With all the interest generated among both volunteers and visitors to the garden, I decided that it would be useful to provide more information about this intriguing animal.
Manitoba Maple chewed
One woman, dismayed about his presence, told me that we would lose all our trees. I mentioned that it was very interesting how we get upset about the relatively few trees beavers take down (few in the grand scheme of things) yet accept wholesale destruction of acres of woodlands by developers. She conceded she had not thought of that. When told that many places hire trappers to remove beavers she thought I meant live-trapping. I soon set her straight, and the idea that the animals were killed appalled her. I could tell from her subsequent comments that she was thinking rather differently about things.
These and many other comments made us realize we had to let visitors know we were aware of the beaver and happy about his presence. However, by far the majority of comments have been positive. Many people were excited at the thought that they might actually see a beaver, and I was rather surprised by how few were familiar with this delightful species.
We decided to erect a temporary sign by the pond letting people know that we accepted the beaver and at the same time, provide some information.
Our beaver is likely about two years old, for that is the age when the young leave to make their own way in the world. They may leave their natal site in spring, summer or fall but I’ve most often seen wandering beavers in autumn and often in the most unusual locations. I’ve seen them trying to cross busy roads in Ottawa and found them in the tiniest of streams trying to establish their home.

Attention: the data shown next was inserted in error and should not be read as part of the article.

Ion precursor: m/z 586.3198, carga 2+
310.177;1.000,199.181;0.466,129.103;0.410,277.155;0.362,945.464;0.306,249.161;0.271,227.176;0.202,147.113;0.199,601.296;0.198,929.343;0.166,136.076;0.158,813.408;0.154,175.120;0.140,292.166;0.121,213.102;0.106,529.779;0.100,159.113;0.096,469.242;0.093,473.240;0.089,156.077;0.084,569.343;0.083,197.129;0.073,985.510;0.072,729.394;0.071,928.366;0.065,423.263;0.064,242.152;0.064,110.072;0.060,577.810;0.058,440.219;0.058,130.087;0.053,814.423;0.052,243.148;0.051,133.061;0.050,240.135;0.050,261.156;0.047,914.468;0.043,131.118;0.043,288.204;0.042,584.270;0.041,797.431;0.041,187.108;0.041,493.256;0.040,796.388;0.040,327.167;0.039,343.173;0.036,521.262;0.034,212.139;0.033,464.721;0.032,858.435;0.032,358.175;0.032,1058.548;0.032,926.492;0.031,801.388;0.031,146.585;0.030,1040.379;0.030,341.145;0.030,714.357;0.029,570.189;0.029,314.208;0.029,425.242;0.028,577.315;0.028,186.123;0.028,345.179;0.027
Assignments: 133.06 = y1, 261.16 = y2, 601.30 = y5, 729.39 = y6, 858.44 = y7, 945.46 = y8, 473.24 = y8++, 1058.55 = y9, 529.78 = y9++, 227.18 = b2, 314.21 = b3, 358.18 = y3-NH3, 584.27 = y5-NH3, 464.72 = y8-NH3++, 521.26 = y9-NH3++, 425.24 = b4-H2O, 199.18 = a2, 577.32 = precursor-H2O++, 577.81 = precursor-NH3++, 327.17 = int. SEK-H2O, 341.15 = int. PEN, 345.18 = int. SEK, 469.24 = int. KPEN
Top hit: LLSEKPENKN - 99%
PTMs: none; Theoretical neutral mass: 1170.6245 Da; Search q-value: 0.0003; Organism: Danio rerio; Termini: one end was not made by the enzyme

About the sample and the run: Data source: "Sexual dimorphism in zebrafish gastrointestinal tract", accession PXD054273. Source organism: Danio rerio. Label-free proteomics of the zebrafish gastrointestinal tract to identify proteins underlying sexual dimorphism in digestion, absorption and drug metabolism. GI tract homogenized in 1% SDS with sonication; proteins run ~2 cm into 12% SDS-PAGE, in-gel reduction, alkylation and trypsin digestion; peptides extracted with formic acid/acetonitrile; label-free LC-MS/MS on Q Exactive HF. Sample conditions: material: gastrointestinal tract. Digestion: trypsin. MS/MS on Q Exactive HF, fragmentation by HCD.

Beavers usually mate when two or three years old, the female giving birth to anywhere from one to six kits in the spring (the number usually depends on how much food is available). Eventually these tiny creatures will attain a weight of upward of 25 kilograms. Unusually, they are monogamous and mate for life, which somehow to me, highlights even more, the cruelty of trapping, for one of a pair may be killed, the other left alone.
Family groups typically consist of both adults and the offspring of the previous two years. Once the young reach the age of two, they leave the colony to seek their own territory. As noted above, this is a difficult time for they wander into situations that are not only unsuitable but very dangerous. If they survive attacks by predators and avoid cars on roads, they may end up being trapped (killed) to remove them from areas where they are not wanted, which in the City of Ottawa seems to be most places. Another reason we are letting the beaver remain, is for just that – so many other places are unwelcoming. And we, after all, are a “wildlife garden.”